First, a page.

The Wild Burros of Oatman, Arizona

Mar 23, 2017 1 comments

Positioned in the ancient part of old Route 66, in the US state of Arizona, Oatman is full of wild burros —an old Spanish term which means donkeys— roaming the streets. This town with an old western appearance has been an enjoyable place and a tourist attraction for the burros wandering around with springiness. The wild donkeys can be hand-fed with ‘burro chow’, naturally known as hay cubes, which are readily available in the town. Although they gently behave with tourists, still you will find several signs posted in the town which asks the public to maintain caution.


Photo credit: Joshua Noble/Flickr

The wild burros are the offspring of the burros transported here in the late 1800s when they became useless to the miners. They were used by the miners to carry essential supplies, including rock and metals in those days. And now as the mining days no more exist, what has lingered here are the burros. Every morning, the burros wander in the town seeking food and greeting the tourists. Their food is available in almost every shop and markets, consisting of carrots and pellets. They consume these foods every day, throughout the day whenever you feed them and when the day is over, before the sunset, they ramble back to the hills and take shelter for the night. They come back again the next morning.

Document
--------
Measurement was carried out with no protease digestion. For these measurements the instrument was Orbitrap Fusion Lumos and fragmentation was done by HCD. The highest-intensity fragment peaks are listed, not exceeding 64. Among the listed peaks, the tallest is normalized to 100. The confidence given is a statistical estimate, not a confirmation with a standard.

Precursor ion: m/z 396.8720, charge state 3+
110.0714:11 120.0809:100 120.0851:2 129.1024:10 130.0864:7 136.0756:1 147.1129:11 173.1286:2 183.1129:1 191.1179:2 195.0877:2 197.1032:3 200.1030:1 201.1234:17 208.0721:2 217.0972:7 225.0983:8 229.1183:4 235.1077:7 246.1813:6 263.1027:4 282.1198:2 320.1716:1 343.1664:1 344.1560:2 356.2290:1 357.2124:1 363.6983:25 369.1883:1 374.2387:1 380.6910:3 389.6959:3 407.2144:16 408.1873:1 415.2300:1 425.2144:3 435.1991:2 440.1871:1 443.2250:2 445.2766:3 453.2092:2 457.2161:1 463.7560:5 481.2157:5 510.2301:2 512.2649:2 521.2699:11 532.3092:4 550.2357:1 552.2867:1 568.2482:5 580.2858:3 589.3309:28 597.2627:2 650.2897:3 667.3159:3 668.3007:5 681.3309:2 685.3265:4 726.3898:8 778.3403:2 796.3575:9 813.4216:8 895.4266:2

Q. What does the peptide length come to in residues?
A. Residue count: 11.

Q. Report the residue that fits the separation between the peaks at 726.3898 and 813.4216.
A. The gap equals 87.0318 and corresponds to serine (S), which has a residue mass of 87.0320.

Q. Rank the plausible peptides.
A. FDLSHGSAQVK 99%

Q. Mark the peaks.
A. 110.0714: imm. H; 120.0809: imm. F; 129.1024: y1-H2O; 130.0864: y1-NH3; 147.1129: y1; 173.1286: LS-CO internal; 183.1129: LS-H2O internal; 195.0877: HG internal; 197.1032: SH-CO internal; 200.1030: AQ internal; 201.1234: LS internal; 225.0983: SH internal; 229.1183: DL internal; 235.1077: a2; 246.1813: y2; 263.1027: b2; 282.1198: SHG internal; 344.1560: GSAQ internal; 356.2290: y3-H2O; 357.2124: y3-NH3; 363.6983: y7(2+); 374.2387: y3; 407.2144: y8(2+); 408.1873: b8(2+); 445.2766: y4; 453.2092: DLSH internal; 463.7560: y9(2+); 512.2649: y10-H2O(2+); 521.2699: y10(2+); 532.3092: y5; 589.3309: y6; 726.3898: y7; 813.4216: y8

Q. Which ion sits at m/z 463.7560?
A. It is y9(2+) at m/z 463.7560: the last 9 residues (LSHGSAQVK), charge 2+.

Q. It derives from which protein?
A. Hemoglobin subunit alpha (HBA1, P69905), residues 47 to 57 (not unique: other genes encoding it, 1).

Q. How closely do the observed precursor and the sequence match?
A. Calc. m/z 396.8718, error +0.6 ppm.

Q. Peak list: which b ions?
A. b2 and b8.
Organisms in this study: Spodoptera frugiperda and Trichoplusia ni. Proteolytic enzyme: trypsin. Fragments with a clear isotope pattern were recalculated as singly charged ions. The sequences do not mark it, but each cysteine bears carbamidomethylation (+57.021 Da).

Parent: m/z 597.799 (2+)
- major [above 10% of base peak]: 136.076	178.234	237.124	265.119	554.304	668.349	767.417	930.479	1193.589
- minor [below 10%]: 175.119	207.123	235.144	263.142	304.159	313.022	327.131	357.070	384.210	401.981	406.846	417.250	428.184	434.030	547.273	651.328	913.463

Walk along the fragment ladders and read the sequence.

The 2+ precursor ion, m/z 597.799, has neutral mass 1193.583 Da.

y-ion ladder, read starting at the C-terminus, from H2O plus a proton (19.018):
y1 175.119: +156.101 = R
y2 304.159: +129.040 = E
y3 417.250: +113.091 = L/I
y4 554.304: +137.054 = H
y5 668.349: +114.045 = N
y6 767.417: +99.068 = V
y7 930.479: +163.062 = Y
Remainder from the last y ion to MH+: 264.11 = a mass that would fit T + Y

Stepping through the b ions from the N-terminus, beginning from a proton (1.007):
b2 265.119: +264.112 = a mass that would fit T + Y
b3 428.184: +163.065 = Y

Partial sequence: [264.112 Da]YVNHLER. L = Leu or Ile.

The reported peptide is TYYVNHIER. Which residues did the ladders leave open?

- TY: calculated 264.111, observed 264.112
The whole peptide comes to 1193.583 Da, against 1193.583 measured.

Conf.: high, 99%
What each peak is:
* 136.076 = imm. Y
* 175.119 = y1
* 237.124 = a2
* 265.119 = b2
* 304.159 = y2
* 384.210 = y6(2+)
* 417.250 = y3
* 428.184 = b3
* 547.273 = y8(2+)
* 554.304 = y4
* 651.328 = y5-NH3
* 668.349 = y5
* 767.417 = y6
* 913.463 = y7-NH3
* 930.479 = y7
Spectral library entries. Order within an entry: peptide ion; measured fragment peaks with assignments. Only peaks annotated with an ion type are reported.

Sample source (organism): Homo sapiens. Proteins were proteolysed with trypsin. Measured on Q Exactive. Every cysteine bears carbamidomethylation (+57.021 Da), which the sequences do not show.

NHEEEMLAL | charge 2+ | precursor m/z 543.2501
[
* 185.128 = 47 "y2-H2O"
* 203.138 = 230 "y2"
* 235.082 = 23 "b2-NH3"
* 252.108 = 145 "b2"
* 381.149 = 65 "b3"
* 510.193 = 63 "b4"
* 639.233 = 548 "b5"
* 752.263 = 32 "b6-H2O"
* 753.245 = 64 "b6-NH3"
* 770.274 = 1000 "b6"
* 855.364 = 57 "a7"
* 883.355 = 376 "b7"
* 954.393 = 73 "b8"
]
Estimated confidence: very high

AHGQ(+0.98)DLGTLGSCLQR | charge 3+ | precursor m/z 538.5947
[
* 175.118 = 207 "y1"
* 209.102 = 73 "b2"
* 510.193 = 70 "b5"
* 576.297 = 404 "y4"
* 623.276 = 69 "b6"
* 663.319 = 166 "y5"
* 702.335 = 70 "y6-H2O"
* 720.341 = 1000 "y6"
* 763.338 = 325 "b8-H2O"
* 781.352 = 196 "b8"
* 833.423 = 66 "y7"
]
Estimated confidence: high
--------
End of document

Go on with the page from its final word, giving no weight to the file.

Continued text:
The wild burros of Oatman are maintained and protected by the United States Department of the Interior. They are extremely fond of travelers and they expect every person to feed them some food. They hate getting harassed while feeding themselves so make sure you keep them tamed. The wild burros are the key attraction of this town so it’s definite that you won’t miss noticing them as you visit Oatman.

Every morning you wake up in Oatman, you will find the friendly burros in the town waiting to be fed. And after an entire day pleasing the tourists, they depart back to the hills, to their homes, waiting for the next sunrise.


Photo credit: Ken Lund/Flickr


Photo credit: las - initially/Flickr


Photo credit: Gallopingphotog/Flickr


Photo credit: Chuck Coker/Flickr


  1. Wonderful story and great photos. Must go to Oatman.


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